On September 1, 2004 the first day of school for children from School Number One in the town of Beslan in North Ossetia-Alania, an autonomous republic in the North Caucasus region of the Russian Federation, more than 1,100 people, including 777 schoolchildren were taken hostage by a group of armed Chechen terrorists who demanded an end to the Second Chechen War.
The bloody three-day siege which has been called Russia’s 9/11 ended with a series of explosions and a chaotic gunfight involving Russian military, local men with firearms and the guerrilla fighters who had infiltrated the school. At least 334 hostages were killed, including 186 children as a result. Hundreds more were wounded or reported missing.
Motives for Beslan School Hostage Crisis
While it is widely reported that the primary motive for the Beslan school hostage crises was the demand for full withdrawal of Russian troops from Chechnya and recognition of Chechen independence, Russian negotiators said the terrorists never explicitly stated their demands. It is also sometimes reported that the rebels had connections with al-Qaeda but that seems to be what’s always said when Islamists commit an act of terrorism. That Chechen extremists are big time financed by the CIA, chief financiers of al-Qaeda is pretty solid, therefore a connection between the two does exist.
People Responsible for Beslan School Massacre
Responsibility for the massacre was claimed by Chechen rebel leader Shamil Basayev. He died in Ingushetia in July 2006 although circumstances of his death are disputed.
Two UK citizens of Algerian origin – Osman Larussi and Yacine Benalia were among active participants in the attack. Kamel Rabat Bouralha, also a UK citizen linked to the attack was arrested immediately following the attack trying to leave Russia.
Abu Omar al-Saif of Saudi Arabia is believed to have been the chief financer of the Beslan School Massacre. He was killed in Dagestan in December 2005.
Abu Zaid Al-Kuwaiti of Kuwait is said to be one of the masterminds of the hostage taking. He died in Ingushetia in February 2005.
Preparations for the Attack
School Number One was one of seven schools in Beslan, a town of 35,000 people. Survivors of the crises testified that captors made them to remove the weapons and explosives from the caches hidden throughout the school. That proved the rebels were able to gain access to the school during the 2 months long summer school holidays. The militants also constructed a sniper’s nest on the roof of the gymnasium sometimes during summer holidays.
Most of the estimated 1,200 hostages were crammed into a small gym that was 10 metres wide and 25 metres long. There they spent 52 hours of captivity. On Thursday (Day 2), the terrorists released 26 hostages but refused to allow food or water supplies into the school. On the morning of day 3, the terrorists allowed emergency workers in to retrieve bodies of hostages who had been killed during initial shootouts.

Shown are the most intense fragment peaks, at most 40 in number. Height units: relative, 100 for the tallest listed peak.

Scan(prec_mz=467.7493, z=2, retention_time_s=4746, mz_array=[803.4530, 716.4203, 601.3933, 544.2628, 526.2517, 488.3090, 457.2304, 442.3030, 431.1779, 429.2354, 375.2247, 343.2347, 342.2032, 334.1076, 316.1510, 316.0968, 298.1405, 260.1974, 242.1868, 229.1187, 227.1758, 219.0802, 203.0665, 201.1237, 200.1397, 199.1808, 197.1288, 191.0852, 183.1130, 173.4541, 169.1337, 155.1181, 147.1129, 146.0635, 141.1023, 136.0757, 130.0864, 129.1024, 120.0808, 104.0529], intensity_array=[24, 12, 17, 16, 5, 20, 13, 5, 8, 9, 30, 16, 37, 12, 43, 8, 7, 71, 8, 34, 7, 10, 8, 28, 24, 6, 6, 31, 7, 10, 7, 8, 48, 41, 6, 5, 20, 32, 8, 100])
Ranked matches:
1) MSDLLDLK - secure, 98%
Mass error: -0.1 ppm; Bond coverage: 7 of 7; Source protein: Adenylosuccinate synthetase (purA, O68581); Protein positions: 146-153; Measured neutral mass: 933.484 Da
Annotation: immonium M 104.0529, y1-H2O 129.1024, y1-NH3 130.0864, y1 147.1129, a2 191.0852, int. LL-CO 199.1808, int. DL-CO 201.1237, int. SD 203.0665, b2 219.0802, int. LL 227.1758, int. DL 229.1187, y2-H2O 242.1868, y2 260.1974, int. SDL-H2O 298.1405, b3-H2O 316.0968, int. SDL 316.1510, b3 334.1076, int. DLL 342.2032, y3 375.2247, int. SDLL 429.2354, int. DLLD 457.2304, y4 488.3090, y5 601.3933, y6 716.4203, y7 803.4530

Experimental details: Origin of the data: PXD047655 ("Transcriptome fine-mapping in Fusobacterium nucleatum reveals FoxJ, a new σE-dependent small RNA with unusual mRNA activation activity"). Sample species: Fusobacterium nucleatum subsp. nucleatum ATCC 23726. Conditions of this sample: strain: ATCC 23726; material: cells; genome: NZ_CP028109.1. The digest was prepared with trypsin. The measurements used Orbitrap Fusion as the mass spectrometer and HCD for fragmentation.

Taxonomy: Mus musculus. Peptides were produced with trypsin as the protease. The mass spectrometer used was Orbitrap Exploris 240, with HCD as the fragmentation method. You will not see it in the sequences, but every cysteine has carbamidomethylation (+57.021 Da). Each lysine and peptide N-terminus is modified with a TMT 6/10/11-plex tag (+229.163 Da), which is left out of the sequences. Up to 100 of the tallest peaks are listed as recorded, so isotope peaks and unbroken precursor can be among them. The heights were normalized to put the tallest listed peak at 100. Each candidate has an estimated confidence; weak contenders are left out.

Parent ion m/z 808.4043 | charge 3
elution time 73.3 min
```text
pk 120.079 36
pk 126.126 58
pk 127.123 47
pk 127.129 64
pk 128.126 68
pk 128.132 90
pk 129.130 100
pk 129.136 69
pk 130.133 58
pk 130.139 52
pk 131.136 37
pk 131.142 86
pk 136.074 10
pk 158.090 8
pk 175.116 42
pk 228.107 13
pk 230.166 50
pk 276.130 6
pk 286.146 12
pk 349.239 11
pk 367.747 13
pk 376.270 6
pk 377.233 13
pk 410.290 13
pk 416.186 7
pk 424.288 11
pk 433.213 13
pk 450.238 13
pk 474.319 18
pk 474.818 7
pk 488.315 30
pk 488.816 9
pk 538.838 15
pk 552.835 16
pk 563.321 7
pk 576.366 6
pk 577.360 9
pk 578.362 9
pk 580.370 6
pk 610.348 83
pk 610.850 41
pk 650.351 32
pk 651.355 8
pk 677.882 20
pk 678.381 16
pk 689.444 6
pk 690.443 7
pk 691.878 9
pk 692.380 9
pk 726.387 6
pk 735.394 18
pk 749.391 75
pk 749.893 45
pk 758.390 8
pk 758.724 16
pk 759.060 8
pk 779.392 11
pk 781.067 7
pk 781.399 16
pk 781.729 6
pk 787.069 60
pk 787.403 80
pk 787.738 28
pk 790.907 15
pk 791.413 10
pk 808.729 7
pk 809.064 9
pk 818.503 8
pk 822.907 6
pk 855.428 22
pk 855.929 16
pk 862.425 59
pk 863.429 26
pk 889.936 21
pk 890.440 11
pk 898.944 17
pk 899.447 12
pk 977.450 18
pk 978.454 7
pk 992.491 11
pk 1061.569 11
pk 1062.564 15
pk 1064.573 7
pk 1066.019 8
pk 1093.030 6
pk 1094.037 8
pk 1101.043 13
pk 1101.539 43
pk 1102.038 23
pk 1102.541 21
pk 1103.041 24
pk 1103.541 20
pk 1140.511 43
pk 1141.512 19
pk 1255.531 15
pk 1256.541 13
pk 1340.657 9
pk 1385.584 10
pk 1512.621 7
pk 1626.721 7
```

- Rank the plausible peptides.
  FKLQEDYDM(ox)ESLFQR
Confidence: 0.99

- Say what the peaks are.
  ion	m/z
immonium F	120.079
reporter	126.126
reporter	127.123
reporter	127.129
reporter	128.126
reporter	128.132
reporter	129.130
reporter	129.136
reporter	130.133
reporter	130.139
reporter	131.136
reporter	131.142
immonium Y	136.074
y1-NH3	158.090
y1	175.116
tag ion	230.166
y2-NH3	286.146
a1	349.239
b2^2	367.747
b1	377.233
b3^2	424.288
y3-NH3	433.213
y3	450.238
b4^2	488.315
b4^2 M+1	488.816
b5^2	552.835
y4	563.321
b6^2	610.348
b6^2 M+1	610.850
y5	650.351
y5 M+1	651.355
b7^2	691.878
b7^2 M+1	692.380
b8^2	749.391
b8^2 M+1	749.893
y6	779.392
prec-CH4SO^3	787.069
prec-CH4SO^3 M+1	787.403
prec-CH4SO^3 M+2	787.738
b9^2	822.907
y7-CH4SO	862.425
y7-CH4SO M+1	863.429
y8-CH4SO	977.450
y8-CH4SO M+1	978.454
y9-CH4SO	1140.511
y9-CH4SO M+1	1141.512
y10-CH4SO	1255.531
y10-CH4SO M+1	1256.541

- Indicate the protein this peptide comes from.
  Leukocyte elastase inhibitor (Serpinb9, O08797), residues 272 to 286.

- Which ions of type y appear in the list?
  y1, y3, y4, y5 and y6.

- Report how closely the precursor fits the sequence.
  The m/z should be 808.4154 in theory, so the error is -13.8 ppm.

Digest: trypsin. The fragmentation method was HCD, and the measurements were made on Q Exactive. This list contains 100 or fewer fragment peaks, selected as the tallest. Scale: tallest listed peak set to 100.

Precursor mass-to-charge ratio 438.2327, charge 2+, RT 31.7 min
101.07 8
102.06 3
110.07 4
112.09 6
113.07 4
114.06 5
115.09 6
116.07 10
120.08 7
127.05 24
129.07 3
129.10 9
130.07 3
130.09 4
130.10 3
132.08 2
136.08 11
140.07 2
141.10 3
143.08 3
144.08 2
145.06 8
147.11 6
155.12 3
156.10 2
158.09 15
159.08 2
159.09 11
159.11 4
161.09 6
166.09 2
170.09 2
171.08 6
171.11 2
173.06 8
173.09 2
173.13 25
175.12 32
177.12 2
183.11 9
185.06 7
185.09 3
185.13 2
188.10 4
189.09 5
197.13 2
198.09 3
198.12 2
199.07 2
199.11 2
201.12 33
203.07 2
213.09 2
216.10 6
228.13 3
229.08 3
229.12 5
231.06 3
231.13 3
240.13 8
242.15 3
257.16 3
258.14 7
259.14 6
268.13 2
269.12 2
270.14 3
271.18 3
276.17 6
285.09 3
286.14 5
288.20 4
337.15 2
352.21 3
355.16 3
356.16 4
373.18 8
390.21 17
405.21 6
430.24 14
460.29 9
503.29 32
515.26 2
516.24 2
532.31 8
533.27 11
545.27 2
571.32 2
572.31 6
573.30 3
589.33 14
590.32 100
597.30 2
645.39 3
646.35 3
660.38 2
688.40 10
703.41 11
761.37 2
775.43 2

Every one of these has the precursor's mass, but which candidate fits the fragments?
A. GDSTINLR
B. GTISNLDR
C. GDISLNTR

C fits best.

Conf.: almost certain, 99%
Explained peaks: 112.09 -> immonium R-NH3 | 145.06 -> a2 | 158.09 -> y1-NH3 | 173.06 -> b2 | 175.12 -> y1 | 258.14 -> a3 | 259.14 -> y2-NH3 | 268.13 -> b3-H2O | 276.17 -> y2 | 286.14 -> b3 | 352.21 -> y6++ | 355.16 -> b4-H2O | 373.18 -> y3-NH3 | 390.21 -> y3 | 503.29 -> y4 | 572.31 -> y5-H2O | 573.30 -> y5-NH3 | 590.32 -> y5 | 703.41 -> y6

The floor of the gymnasium was peppered with mines and bombs connected by cables. More bombs were taped to the walls and suspended from the ceiling. Two large explosive devices were placed in the basketball hoops. Children were placed along the windows to act as human shields. The terrorists recorded a video inside the gym to show how well wired it was. The video was broadcast by Russian TV.
As the temperatures soared in the small place stuffed full of people, many hostages began to faint. To deal with heat and dehydration, they took off their clothes and drank urine.
Just before 9am on Friday September 3, 2004 emergency workers pulled up next to the entrance with a van and entered the school. Minutes later, an explosion occurred inside the gymnasium followed by gunfire. Russian investigators said the explosion happened as the hostage takers tried to rewire the bombs, but witnesses suggested that a terrorist standing on a dead man’s switch was shot which triggered the blast. During the ensuing chaos, several hostages managed to escape.
Moments later, second explosion shook the building and the roof over the gym caved in. Russian special forces stormed the school and at 10:05 reported that they were nearly in full control of the building. The gunfire continued until 10:40 when ground troops were assisted by three APCs.
As the troops moved in, crowds of half naked, severely dehydrated, horror struck children ran out of the school. Unfortunately, hundreds had already been killed.
After the end of the crisis, Russian authorities reported that their special forces killed all but one of a total of 32 attackers. Some of the survivors however said that there were more than 32 hostage takers in total.
Captured terrorist Nur-Pashi Kulayev was found hiding under a truck a short distance from the school. He was later sentenced to life in prison.
Beslan School Massacre Photos
Below is a gallery of photos from the Beslan School Massacre. This was a major event and one of the deadliest terrorist attacks in the 21st century so I will expand on this post with more photos, including photos of dead terrorists and videos. Those will be included in future posts: